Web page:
As mentioned earlier, the myelin sheaths of the CNS are formed by oligodendrocytes. This process occurs mostly postnatally (after birth). Unlike a Schwann cell, which forms a myelin sheath around only one axon, each oligodendrocyte has extensions, like the tentacles of an octopus, that form myelin sheaths around several axons (fig. 7.8). The myelin sheaths around axons of the CNS give this tissue a white color; areas of the CNS that contain a high concentration of axons thus form the white matter. The gray matter of the CNS is composed of high concentrations of cell bodies and dendrites, which lack myelin sheaths.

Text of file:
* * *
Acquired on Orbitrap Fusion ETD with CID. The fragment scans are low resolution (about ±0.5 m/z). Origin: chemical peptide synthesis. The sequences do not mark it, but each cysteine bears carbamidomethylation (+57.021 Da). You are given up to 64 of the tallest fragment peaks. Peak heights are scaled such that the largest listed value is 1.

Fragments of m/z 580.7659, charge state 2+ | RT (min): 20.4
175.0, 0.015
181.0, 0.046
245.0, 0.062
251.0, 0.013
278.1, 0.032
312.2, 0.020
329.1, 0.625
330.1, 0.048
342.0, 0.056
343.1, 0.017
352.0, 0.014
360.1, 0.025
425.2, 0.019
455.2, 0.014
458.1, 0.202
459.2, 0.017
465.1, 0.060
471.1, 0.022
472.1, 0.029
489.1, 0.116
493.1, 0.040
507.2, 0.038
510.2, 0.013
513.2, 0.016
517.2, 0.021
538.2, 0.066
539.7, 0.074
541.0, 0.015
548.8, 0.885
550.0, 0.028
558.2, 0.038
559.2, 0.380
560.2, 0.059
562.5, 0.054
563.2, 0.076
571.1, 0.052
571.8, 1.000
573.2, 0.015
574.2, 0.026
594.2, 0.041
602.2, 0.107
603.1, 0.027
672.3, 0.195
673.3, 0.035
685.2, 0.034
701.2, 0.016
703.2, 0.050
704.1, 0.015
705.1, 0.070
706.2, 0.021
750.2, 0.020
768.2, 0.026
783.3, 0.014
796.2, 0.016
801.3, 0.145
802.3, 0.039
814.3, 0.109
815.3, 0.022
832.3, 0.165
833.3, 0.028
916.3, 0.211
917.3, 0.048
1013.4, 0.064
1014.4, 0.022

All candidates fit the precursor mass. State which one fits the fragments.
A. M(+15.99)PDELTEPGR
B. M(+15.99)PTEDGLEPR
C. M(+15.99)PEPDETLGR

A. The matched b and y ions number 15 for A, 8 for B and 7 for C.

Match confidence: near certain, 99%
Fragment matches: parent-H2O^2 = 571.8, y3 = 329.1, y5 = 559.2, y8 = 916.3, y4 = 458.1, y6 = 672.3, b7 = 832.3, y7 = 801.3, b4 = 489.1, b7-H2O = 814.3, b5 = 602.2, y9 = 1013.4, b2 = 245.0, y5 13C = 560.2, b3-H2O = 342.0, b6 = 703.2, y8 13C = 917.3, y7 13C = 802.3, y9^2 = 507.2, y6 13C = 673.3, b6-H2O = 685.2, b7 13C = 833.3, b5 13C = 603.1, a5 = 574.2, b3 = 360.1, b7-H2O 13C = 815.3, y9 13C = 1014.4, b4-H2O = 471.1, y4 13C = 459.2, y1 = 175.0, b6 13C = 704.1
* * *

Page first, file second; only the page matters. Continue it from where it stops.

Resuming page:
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This ebook provides an introductory explanation of the workings of the human body, with an effort to draw connections between the body systems and explain their interdependencies. A framework for the book is homeostasis and how the body maintains balance within each system. This is intended as a first introduction to physiology for a college-level course.